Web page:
Synopsis: “Quantumania” sees Cassie (Kathryn Newton) create a device that communicates with the quantum realm. There are unexpected consequences. So, Scott Lang a.k.a. Antman (Paul Rudd) and co. face serious trouble . . .
Unsurprisingly, the majority of the action takes place within the quantum realm, in Antman and the Wasp: Quantumania. However, what’s surprising, and unwelcomingly so, is the lack of ambition in the story. What we get it pretty much a “trapped and must escape” scenario. Very basic stuff, sadly. It’s another example of the MCU losing sight of everything that made it so good. There is very little nuance and the whole plot is very basic and flimsy, too.
Antman and the Wasp: Quantumania should have focused much more on what actually happened to Janet Van Dyne (Michelle Pfeiffer) whilst she was stuck in the quantum realm. It’s touched on, but only really as a plot device and not as major feature of the story. We also found out very little about the film’s “big bad”, Kang (Jonathan Majors).
Sadly this is another aspect of the film that felt very much a let down, especially when we consider the talent that’s in this film. It wasn’t that there was any particularly bad acting, but more that there was nothing that shone. It was hard to Really root for Scott Lang/Ant Man (Paul Rudd) like you did in the first Ant Man movie — which we reviewed. Michael Douglas, returning as Hank Pym, was about the best thing in Antman and the Wasp: Quantumania in terms of acting. Jonathan Majors did bring a presence to the screen as the film’s antagonist, but even that couldn’t really elevate things, fully. And the fact that Bill Murray was in the film, and was totally wasted is absolutely unforgivable.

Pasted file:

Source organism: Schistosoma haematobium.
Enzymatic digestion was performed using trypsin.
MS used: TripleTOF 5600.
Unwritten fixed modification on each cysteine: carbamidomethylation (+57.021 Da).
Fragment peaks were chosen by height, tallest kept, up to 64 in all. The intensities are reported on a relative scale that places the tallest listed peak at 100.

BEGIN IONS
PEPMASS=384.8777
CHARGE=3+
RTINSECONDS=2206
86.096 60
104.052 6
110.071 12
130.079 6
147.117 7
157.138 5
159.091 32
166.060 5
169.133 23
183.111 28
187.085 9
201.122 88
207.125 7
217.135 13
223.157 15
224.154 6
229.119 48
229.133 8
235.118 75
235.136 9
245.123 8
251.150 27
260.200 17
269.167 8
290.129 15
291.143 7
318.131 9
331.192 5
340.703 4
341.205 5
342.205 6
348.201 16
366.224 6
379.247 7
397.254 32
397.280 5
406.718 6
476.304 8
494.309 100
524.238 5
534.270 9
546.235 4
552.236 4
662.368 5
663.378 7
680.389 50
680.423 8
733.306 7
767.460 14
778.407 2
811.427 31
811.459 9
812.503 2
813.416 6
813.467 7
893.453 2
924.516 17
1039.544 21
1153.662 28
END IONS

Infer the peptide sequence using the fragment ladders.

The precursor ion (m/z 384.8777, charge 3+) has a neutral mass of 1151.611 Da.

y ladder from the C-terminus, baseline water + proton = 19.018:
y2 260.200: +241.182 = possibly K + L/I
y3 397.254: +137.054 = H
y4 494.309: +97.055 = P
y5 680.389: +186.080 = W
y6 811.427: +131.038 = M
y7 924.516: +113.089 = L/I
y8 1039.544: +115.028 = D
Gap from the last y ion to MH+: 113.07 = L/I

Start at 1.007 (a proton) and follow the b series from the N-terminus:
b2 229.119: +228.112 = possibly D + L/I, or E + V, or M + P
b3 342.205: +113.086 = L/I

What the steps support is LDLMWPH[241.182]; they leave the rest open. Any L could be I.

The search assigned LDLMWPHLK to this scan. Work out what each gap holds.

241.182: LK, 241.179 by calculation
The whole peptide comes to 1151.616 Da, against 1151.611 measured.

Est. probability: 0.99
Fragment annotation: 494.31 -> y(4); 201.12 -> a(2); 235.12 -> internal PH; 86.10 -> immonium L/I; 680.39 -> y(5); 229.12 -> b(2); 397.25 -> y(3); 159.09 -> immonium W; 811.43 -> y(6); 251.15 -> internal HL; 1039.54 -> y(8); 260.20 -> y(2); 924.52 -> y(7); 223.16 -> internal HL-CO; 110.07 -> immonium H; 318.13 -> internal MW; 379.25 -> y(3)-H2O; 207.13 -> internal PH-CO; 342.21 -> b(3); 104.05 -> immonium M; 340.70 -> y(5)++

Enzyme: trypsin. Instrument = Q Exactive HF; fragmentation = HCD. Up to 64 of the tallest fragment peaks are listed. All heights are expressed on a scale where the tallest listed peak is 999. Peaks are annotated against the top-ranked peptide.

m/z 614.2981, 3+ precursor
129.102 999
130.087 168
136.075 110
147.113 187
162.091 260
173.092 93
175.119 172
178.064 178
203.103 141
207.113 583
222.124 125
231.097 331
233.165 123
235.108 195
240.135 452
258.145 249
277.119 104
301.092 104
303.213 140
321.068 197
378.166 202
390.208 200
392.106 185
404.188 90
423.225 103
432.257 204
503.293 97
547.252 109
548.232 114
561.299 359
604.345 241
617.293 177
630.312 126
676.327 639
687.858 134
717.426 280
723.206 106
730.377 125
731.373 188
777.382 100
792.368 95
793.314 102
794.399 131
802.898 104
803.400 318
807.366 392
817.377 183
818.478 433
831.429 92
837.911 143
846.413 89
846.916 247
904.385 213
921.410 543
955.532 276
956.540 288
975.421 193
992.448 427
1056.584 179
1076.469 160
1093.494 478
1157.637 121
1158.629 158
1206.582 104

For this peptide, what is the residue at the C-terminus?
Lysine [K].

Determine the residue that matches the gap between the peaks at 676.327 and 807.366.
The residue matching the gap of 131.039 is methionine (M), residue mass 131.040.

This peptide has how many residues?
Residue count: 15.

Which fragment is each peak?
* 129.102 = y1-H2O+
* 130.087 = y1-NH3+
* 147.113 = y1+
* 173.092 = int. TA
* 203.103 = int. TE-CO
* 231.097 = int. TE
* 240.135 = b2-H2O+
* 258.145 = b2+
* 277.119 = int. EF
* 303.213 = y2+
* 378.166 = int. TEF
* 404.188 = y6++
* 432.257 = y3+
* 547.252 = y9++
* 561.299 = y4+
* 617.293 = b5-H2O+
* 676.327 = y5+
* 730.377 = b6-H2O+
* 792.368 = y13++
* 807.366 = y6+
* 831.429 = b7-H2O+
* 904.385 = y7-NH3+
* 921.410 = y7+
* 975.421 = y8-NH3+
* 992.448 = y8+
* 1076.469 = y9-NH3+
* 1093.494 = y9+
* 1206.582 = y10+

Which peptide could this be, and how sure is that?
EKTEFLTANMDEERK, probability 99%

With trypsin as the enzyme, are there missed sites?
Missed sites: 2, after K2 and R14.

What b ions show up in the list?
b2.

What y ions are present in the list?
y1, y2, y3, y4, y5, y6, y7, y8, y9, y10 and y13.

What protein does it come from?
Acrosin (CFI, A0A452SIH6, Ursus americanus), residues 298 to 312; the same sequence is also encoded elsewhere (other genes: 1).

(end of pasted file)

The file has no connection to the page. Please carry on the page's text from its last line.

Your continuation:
CGI & Effects
This is the one section of the film which did stand out. There was clearly a distinct creative vision to create the quantum realm. Much work must have gone into ensure that audiences felt fully immersed in the story-world, which you did. But that’s not enough, alone, to make the film a general success. It felt a little obvious, too, that the new beings in the film were very Star Wars cantina-esque. Though, they did at least bring a much needed sense of fun.
What used to make the MCU so good was the standard of the writing. The character of Ant Man was a particularly prominent example of this. Characters underwent a journey, and the experience was as much about that as what the plot was. Often, even more so. Antman and the Wasp: Quantumania felt as if it was being made for the sake of it, and not for the joy of it. It wasn’t entirely without anything good. We did get to see a serious adversary, and get a glimpse of what’s coming. But it all felt a bit sudden. It’s still worth a watch, but don’t expect to be blown away.
- CGI & Effects8.0
- Incidental Music6.1